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Old women with walkers shuffled towards the Catholic Charities Lt. Joseph P. Kennedy Jr. Center in Harlem last month through a foot of snow and ice. Moms with hungry children in tow herded towards its food bank.
Ted Staniecki, the center’s facilities manager, grabbed a snow shovel with Kennedy Center Director Rodney Beckford, fellow staff Hector Estrella and Jose Crisostomo, and dug and scraped until they cleared a path.
Times like these are what Ted says he likes most about his job.
It’s Ted’s low key, hands-on approach facing down hurdles that make him a hero among those who know him best.
“I don’t think enjoying my job is work,” Ted says, “so I haven’t worked a day in my life.”
The son of a Waldorf-Astoria doorman, Ted, before transferring his talents to Catholic Charities, worked his way up from middle school teacher and coach to Washington Heights Incarnation School principal.
This was “back in the days,” wrote a Daily News reporter “when the streets outside were so dangerous team members would have to dive to the sidewalk when gangsters pulled out Uzis.”
Challenges Ted braved were so extreme that news outlets across the city covered them. The Wall Street Journal wrote about how Ted, the founder, driver, assistant couch and all-around godfather of the Incarnation Angels girls CYO basketball team, brought them to city championship in 1997. Meanwhile, the team shared their home court, the Fort Washington armory shelter, with 1,400 homeless men.
The same year, The New York Times covered a recent U.S. Supreme Court ruling allowing public school teachers to provide remedial instruction to students in Catholic school classrooms. Sounds logical now, but for the prior 12 years, federal law forbid public school teachers from instructing students with special needs on Catholic school property.
So 200 of Incarnation School’s 520 students grades K – 8 would traipse out of the school for remedial help. They studied in three trailers parked nearby as drivers idled the vans for power and lights.
“We finally got some common sense,” Ted told The Times.
After retiring from Catholic schools, Ted worked as director of the West Bronx CYO Center. Then, five years ago, he came to Catholic Charities Kennedy Center.
Similar to its Harlem neighborhood, the Center, he says, needed reviving.
“Kennedy Center needed a paint job; it needed pictures; it needed people,” Ted says.
Deacon Rodney Beckford took over as Kennedy Center’s director, joining Ted and a host of supportive staff and administration to transform the once-sleepy center to one now exploding with activity. From sunrise to sunset, seven days a week, activities ranging from Harambee dance to gospel choirs, from basketball games to social service programs, fill the four-story building with song and action.
Harlem, in turn, is undergoing a similar revival. The famous Lenox Lounge reopened along with the Red Rooster restaurant. Congressmen Charlie Rangel lives across the street from Kennedy Center. Governor David Patterson and former Mayor David Dinkins live nearby.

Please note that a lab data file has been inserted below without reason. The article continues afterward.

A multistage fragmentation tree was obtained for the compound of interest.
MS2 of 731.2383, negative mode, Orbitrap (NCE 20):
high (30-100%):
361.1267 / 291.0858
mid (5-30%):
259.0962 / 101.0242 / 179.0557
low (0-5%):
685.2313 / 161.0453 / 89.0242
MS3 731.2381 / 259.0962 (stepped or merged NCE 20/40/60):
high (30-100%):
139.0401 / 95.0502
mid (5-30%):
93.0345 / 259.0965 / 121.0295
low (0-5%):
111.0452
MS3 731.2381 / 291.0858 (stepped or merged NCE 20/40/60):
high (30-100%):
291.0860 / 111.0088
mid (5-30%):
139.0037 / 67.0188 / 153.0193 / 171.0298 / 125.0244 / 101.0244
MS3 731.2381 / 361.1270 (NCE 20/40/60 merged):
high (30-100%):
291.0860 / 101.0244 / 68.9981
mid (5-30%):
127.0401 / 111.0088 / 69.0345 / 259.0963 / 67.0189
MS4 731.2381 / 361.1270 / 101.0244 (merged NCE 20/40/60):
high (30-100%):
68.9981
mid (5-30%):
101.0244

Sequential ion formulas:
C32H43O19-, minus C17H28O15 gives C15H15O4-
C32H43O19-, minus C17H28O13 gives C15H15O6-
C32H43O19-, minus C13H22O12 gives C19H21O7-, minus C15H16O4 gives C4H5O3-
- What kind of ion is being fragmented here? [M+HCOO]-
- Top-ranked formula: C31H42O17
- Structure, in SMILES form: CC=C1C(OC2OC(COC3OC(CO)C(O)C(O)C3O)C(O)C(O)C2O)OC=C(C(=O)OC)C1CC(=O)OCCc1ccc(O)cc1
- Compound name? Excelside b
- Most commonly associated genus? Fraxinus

“Kennedy fits in well helping the neighborhood heal from the tough times it’s been through,” Ted says. “Our staff is balanced – all nationalities – and people who come here just see someone who is here, who is going to help them, going to respect them.”
Join us as we celebrate World Autism Day.
Through a network of specialized services, Catholic Charities empowers and cares compassionately for the most vulnerable New Yorkers – non-Catholics and Catholics alike. The developmentally disabled child, the senior adjusting to recent blindness and the emotionally challenged adult need the intensive care and support provided by Catholic Charities to live with dignity and in safety.
“Do not fear people with Autism; embrace them,” says Paul Isaacs, a young writer with autism.
“Do not spite people with Autism; unite them.
“Do not deny people with Autism; accept them for then their abilities will shine.”
Are you or someone you know facing a physical or emotional challenge and looking for help?
Visit us at Catholic Charities and find out more.
Good Day Street Talk this week interviewed Grace Institute Executive Director Sherry Krull –who discusses how this Catholic Charities affiliate has been empowering women in the workplace through training and job placement – and Grace Graduate Phara Bernadin who shares her inspiring story.
“Women who are coming to us are incredibly hungry,” Ms. Krull tells Fox News. “They want to make a change in their lives.
“So it’s such a pleasure for us who are working in the organization to get 150 women all in one room from all different backgrounds, all different boroughs, all different experiences and nurture them, teach them the hard skills they need in terms of Microsoft Office, business communication and also the essential skills, the soft skills- conflict resolution, professional management.
“And also nurture their souls a little bit because they’re coming to us from having struggled.
“So it’s a combination of those skills for six months that …makes them incredibly marketable.”
Phara Bernadin, a recent Grace graduate, agreed.
“It did a great deal for me,” she tells Fox News.
“It’s like a family because you go back and the door’s always open.
“And the way my daughter looks at me and things that she says – ‘Mommy I’m so proud of you…and to me no amount of money or anything can compare to that.”
Grace Institute, an affiliate of Catholic Charities, has been providing tuition-free job-training skills for women in New York City for more than 100 years. The program includes intensive computer, business writing and career development classes. It prepares students for interviews and draws on its extensive lists of employer contacts to arrange meetings and help the students find work.